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Enhance Your Bluetooth Headphones for Metal Detecting with This Updated Adapter

The August "MR" range of Bluetooth adaptors have found success as everything from a Bluetooth TV converter to wireless earphone splitters. Now, these adaptors have been upgraded to USB-C charging and Bluetooth 5.3! Learn how these adaptors are better than ever and why metal detecting UK enthusiasts are excited to try them out.

Why is a Bluetooth Adaptor good for Metal Detecting?

Wireless audio is a staple for many metal detecting enthusiasts across the country due to the hassle-free audio, clear sound, and low latency. By using a Bluetooth adaptor you can transform your metal detector into a fancy wireless one, or make your wired earphones wireless to go with your detector.

By creating a Bluetooth connection you can scan freely with no worries over cables getting tangled, not to mention your metal detecting sounds will be played right on your ear so you can pick up subtleties in the tone far more easily. By using headphones, metal detector users can minimise sound lost to the air as well as ensure that fellow hobbyists aren't disturbed! (Or tipped off to your find...!)

What Makes One Adaptor Better Than Another?

The advantages of Bluetooth for metal detector clubs are many; from more accurate searching to more freedom and even disturbing others less. However, not all Bluetooth connections are built the same, and the MR range prove that.

Bluetooth devices use a Bluetooth Version and Codec. These decide what the Bluetooth connection looks like, from the speed and amount of data to enhancements like microphone channels and noise reduction!

In the case of the newly upgraded MR range of adaptors, the version used is Bluetooth 5.3. Bluetooth 5.3 is built inherently for double-speed transmission compared to Bluetooth 4.x versions. On top of that, Bluetooth 5.3 can carry more data at once which enables directional and stereo audio from your detector to be heard wirelessly (Assuming your detector outputs stereo and directional audio!).

In days gone by the "aptX LL" codec was the game-changer for Metal Detecting, but not anymore...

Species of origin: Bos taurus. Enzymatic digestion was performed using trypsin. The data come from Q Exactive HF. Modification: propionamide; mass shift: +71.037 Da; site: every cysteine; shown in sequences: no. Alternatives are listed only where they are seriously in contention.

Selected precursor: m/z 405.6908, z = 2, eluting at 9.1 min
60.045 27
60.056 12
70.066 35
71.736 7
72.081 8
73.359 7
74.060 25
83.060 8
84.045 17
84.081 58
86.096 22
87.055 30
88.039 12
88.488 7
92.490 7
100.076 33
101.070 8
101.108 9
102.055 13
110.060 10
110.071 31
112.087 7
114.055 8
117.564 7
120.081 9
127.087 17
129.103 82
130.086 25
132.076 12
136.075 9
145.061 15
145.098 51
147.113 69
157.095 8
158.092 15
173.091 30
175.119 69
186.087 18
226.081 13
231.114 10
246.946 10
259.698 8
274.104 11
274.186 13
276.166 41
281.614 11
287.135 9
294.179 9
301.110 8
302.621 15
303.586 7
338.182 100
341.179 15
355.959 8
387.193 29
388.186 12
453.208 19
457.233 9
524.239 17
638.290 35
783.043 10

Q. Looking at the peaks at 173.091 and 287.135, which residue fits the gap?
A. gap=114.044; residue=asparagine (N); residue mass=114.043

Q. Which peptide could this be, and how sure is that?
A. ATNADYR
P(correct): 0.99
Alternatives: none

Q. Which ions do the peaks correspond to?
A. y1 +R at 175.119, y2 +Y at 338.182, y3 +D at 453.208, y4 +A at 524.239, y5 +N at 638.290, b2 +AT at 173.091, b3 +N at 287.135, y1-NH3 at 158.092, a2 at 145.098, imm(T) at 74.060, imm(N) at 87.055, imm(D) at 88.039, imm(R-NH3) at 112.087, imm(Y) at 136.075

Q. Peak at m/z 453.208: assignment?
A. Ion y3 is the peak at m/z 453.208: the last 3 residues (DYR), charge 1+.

While aptX Low Latency or "aptX LL" did maintain a response time of ~40ms, Bluetooth 5.3 versions actually natively achieve this. Therefore, the aptX LL codec is no longer the enhancement it used to be. So, what's the new hotness for metal detecting Bluetooth?

Using aptX Adaptive with a Metal Detector

aptX Adaptive is the latest aptX codec release and contains all the juicy low latency of Bluetooth 5.3 combined with adaptive connections for stereo, mono and directional audio. aptX Adaptive can achieve HD audio, wirelessly, which is key for picking up the subtleties of your metal detector.

The higher bit rate of aptX Adaptive enables deeper sound and higher audio range. Set up your headphones and metal detector right with one of these adaptors and you'll be able to decipher metal detection pings on a level you never have before.

Using Bluetooth headphones for metal detecting is generally a great idea, but double-checking your aptX Adaptive status and Bluetooth version can make even more difference! The best wireless headphones for metal detecting should always be Bluetooth 5.3, preferably with aptX Adaptive and HD audio as well as directional or stereo output.

Explore Your Options

Just like exploring the farms and beaches of the UK with your metal detector, make sure you explore your headphone and adaptor options! The newly upgraded Bluetooth 5.3 "MR" adaptors are perfect for metal detectors and now charge via USB-C for even more accessibility and battery efficiency.

1 comments to

    Delroy Williamson / Reply

    Thanks for the update on the MR bluetooth 5.3 transmitter. Are the bluetooth EP 650 headphones being upgraded to a faster 5.3 APTX ADAPTIVE also instead of the current bluetooth 4 aptx LL.
    I found that the adaptive transmitter is slightly slower on response speed on my detector using the EP 650 bluetooth 4 aptx LL with my transmitter that’s got adaptive. I have to switch to aptx LL on my transmitter. Many thanks Del Williamson.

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